Asa Philip Randolph
Asa Philip Randolph, a leader in the Civil Rights Movements, was born on April 15, 1889 and died on May 16, 1979. Randolph was a leader and social activist who fought for the rights of African-American laborers, including better wages and better working conditions. Randolph resigned from his more than 40-year tenure as president of the Brotherhood of Sleeping Car Porters in 1968, he suffered from a heart condition and high blood pressure. He then moved from Harlem to New York City’s Chelsea neighborhood, and spent the next few years writing his autobiography until his health worsened, forcing him to stop writing. A. Philip Randolph died in bed at his New York City home on May 16, 1979, at age 90.
He led the March on Washington Movement, it was designed to let African-Americans to work desegregating the armed forces, and it succeeded! The march on Washington Movement convinced our president (Franklin D. Roosevelt) to issue Executive Order 8802 in 1941, banning discrimination in the defense industries during World War II. He also led and organized the Brotherhood of Sleeping Car Porters. He was fighting in the Civil Rights Movement because he was African American, for better wages, more jobs, and desegregating the armed forces!
In 1957, he organized a prayer pilgrimage to Washington, D.C. to draw attention to civil rights issues in the South, and began organizing the fist Youth March for Integrated Schools. In 1963, Randolph was a principal organizer of the march on Washington for Jobs and Freedom, during which he would speak to a crowd of almost 250,000 supports. After World War II, Randolph again took on the federal government by organizing the League for Nonviolent Civil Disobedience Against military Segregation. That group’s actions eventually led President Harry S. Truman to issue a 1948 executive order banning racial segregation in the U.S. Armed Forces.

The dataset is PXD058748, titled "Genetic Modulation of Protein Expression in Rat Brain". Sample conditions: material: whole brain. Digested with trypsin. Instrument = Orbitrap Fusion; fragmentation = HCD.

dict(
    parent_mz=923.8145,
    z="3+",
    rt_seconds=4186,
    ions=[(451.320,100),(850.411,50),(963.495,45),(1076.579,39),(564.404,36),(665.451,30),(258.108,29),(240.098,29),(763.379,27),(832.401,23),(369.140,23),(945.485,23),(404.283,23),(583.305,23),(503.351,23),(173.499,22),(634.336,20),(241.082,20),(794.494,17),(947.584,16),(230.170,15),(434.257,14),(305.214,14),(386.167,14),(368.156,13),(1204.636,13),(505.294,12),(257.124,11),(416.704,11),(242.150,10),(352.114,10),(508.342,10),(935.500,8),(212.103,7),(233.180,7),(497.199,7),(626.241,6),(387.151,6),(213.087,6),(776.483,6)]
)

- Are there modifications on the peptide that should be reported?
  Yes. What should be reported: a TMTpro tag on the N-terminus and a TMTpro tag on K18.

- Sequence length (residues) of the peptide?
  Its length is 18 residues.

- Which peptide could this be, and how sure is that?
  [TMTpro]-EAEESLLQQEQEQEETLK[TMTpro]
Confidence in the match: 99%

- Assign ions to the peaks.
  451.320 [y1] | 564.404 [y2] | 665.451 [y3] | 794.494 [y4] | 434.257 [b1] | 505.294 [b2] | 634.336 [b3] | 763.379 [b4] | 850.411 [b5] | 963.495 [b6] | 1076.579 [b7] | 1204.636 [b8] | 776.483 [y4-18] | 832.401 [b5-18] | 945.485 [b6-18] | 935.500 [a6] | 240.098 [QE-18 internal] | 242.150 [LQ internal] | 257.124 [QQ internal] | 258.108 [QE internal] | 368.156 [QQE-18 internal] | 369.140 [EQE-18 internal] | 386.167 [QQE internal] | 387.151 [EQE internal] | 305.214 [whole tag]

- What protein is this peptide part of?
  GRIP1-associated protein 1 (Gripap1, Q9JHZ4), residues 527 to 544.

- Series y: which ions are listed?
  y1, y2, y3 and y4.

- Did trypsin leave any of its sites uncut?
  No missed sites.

In the 1940s, it says that Randolph used mass protest twice as a means of influencing the policies of the federal government. Following the United States entrance into World War II, he organized the march on Washington to protest discrimination in the war industry workforce. Randolph called off the march after President Franklin D. Roosevelt issued an executive order that banned racial discrimination on government defense factories and established the first Fair Employment Practices Committee.
Randolph had a big impact on the Civil Rights Movement. Also I chose Randolph because he went through a lot to help the African-Americans to have much better lives. Randolph was not close friends with Martin Luther King Jr., but he still did good as a Civil Rights Movement Leader and had the same beliefs. Today, because of leaders like him I am sitting in a classroom full of kids from different cultures who all have equal rights.
Submitted May 18, 2015